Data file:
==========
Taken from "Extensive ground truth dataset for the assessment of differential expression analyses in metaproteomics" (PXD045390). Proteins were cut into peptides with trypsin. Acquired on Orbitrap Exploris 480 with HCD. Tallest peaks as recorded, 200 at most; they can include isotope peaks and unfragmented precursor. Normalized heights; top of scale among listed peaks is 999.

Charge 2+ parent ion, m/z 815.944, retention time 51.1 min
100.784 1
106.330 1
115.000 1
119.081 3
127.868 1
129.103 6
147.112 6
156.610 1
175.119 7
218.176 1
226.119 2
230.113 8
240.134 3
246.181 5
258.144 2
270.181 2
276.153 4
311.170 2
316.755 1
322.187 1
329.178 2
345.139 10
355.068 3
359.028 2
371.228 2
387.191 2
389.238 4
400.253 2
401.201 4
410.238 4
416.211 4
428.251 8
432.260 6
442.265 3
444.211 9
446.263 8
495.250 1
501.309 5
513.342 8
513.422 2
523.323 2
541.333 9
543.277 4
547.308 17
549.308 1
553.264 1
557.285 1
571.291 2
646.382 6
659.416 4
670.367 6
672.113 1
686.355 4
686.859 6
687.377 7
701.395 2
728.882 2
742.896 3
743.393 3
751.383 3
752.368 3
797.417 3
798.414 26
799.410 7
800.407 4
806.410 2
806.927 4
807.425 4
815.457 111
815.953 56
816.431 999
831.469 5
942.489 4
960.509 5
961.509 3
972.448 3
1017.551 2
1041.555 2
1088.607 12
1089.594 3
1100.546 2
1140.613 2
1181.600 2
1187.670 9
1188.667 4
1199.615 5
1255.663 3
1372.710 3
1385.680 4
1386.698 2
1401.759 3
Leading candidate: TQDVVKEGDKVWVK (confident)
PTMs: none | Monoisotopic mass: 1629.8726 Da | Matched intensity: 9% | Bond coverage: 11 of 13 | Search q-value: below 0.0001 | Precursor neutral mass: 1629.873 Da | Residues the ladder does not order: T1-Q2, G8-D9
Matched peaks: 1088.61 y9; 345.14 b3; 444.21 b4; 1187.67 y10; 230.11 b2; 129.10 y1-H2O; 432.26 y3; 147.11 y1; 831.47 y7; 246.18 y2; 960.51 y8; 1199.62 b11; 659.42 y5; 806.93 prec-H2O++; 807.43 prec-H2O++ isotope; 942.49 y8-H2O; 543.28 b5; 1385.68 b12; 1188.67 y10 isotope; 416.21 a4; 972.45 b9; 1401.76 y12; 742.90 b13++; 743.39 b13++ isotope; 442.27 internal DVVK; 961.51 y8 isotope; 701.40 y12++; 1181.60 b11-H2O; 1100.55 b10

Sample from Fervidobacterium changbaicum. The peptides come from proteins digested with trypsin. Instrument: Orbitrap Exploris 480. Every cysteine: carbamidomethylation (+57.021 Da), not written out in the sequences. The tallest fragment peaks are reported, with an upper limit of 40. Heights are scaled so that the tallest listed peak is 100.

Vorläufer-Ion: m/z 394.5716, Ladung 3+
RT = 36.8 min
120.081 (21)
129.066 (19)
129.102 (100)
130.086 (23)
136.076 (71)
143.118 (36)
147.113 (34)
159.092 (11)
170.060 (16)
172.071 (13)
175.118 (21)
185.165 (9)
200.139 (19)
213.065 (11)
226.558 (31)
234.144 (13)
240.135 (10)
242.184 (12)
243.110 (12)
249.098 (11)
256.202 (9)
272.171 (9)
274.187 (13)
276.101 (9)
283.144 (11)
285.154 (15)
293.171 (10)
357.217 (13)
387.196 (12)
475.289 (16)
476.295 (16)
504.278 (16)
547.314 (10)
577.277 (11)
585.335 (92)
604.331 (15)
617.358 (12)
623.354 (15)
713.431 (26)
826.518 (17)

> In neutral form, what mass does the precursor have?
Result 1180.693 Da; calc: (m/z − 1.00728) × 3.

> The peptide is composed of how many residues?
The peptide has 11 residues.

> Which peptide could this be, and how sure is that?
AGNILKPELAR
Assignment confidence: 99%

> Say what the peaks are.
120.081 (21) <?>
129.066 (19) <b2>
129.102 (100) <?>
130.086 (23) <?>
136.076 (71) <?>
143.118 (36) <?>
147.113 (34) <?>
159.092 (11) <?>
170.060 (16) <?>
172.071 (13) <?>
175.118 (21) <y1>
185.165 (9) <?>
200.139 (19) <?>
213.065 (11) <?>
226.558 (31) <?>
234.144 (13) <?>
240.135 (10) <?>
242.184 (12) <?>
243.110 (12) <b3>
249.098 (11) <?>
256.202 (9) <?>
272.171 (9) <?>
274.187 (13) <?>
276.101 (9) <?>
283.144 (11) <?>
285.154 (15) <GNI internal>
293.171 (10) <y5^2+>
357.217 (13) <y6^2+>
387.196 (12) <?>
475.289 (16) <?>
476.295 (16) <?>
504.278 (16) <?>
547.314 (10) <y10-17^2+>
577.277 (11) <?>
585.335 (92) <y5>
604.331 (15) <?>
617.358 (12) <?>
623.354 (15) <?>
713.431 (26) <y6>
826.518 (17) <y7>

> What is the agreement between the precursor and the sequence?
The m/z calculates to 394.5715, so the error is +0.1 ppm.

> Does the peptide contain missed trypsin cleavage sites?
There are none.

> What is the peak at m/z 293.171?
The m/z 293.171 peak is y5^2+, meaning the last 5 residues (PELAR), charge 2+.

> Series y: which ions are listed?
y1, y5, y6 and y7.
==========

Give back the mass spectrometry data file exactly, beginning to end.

Taken from "Extensive ground truth dataset for the assessment of differential expression analyses in metaproteomics" (PXD045390). Proteins were cut into peptides with trypsin. Acquired on Orbitrap Exploris 480 with HCD. Tallest peaks as recorded, 200 at most; they can include isotope peaks and unfragmented precursor. Normalized heights; top of scale among listed peaks is 999.

Charge 2+ parent ion, m/z 815.944, retention time 51.1 min
100.784 1
106.330 1
115.000 1
119.081 3
127.868 1
129.103 6
147.112 6
156.610 1
175.119 7
218.176 1
226.119 2
230.113 8
240.134 3
246.181 5
258.144 2
270.181 2
276.153 4
311.170 2
316.755 1
322.187 1
329.178 2
345.139 10
355.068 3
359.028 2
371.228 2
387.191 2
389.238 4
400.253 2
401.201 4
410.238 4
416.211 4
428.251 8
432.260 6
442.265 3
444.211 9
446.263 8
495.250 1
501.309 5
513.342 8
513.422 2
523.323 2
541.333 9
543.277 4
547.308 17
549.308 1
553.264 1
557.285 1
571.291 2
646.382 6
659.416 4
670.367 6
672.113 1
686.355 4
686.859 6
687.377 7
701.395 2
728.882 2
742.896 3
743.393 3
751.383 3
752.368 3
797.417 3
798.414 26
799.410 7
800.407 4
806.410 2
806.927 4
807.425 4
815.457 111
815.953 56
816.431 999
831.469 5
942.489 4
960.509 5
961.509 3
972.448 3
1017.551 2
1041.555 2
1088.607 12
1089.594 3
1100.546 2
1140.613 2
1181.600 2
1187.670 9
1188.667 4
1199.615 5
1255.663 3
1372.710 3
1385.680 4
1386.698 2
1401.759 3
Leading candidate: TQDVVKEGDKVWVK (confident)
PTMs: none | Monoisotopic mass: 1629.8726 Da | Matched intensity: 9% | Bond coverage: 11 of 13 | Search q-value: below 0.0001 | Precursor neutral mass: 1629.873 Da | Residues the ladder does not order: T1-Q2, G8-D9
Matched peaks: 1088.61 y9; 345.14 b3; 444.21 b4; 1187.67 y10; 230.11 b2; 129.10 y1-H2O; 432.26 y3; 147.11 y1; 831.47 y7; 246.18 y2; 960.51 y8; 1199.62 b11; 659.42 y5; 806.93 prec-H2O++; 807.43 prec-H2O++ isotope; 942.49 y8-H2O; 543.28 b5; 1385.68 b12; 1188.67 y10 isotope; 416.21 a4; 972.45 b9; 1401.76 y12; 742.90 b13++; 743.39 b13++ isotope; 442.27 internal DVVK; 961.51 y8 isotope; 701.40 y12++; 1181.60 b11-H2O; 1100.55 b10

Sample from Fervidobacterium changbaicum. The peptides come from proteins digested with trypsin. Instrument: Orbitrap Exploris 480. Every cysteine: carbamidomethylation (+57.021 Da), not written out in the sequences. The tallest fragment peaks are reported, with an upper limit of 40. Heights are scaled so that the tallest listed peak is 100.

Vorläufer-Ion: m/z 394.5716, Ladung 3+
RT = 36.8 min
120.081 (21)
129.066 (19)
129.102 (100)
130.086 (23)
136.076 (71)
143.118 (36)
147.113 (34)
159.092 (11)
170.060 (16)
172.071 (13)
175.118 (21)
185.165 (9)
200.139 (19)
213.065 (11)
226.558 (31)
234.144 (13)
240.135 (10)
242.184 (12)
243.110 (12)
249.098 (11)
256.202 (9)
272.171 (9)
274.187 (13)
276.101 (9)
283.144 (11)
285.154 (15)
293.171 (10)
357.217 (13)
387.196 (12)
475.289 (16)
476.295 (16)
504.278 (16)
547.314 (10)
577.277 (11)
585.335 (92)
604.331 (15)
617.358 (12)
623.354 (15)
713.431 (26)
826.518 (17)

> In neutral form, what mass does the precursor have?
Result 1180.693 Da; calc: (m/z − 1.00728) × 3.

> The peptide is composed of how many residues?
The peptide has 11 residues.

> Which peptide could this be, and how sure is that?
AGNILKPELAR
Assignment confidence: 99%

> Say what the peaks are.
120.081 (21) <?>
129.066 (19) <b2>
129.102 (100) <?>
130.086 (23) <?>
136.076 (71) <?>
143.118 (36) <?>
147.113 (34) <?>
159.092 (11) <?>
170.060 (16) <?>
172.071 (13) <?>
175.118 (21) <y1>
185.165 (9) <?>
200.139 (19) <?>
213.065 (11) <?>
226.558 (31) <?>
234.144 (13) <?>
240.135 (10) <?>
242.184 (12) <?>
243.110 (12) <b3>
249.098 (11) <?>
256.202 (9) <?>
272.171 (9) <?>
274.187 (13) <?>
276.101 (9) <?>
283.144 (11) <?>
285.154 (15) <GNI internal>
293.171 (10) <y5^2+>
357.217 (13) <y6^2+>
387.196 (12) <?>
475.289 (16) <?>
476.295 (16) <?>
504.278 (16) <?>
547.314 (10) <y10-17^2+>
577.277 (11) <?>
585.335 (92) <y5>
604.331 (15) <?>
617.358 (12) <?>
623.354 (15) <?>
713.431 (26) <y6>
826.518 (17) <y7>

> What is the agreement between the precursor and the sequence?
The m/z calculates to 394.5715, so the error is +0.1 ppm.

> Does the peptide contain missed trypsin cleavage sites?
There are none.

> What is the peak at m/z 293.171?
The m/z 293.171 peak is y5^2+, meaning the last 5 residues (PELAR), charge 2+.

> Series y: which ions are listed?
y1, y5, y6 and y7.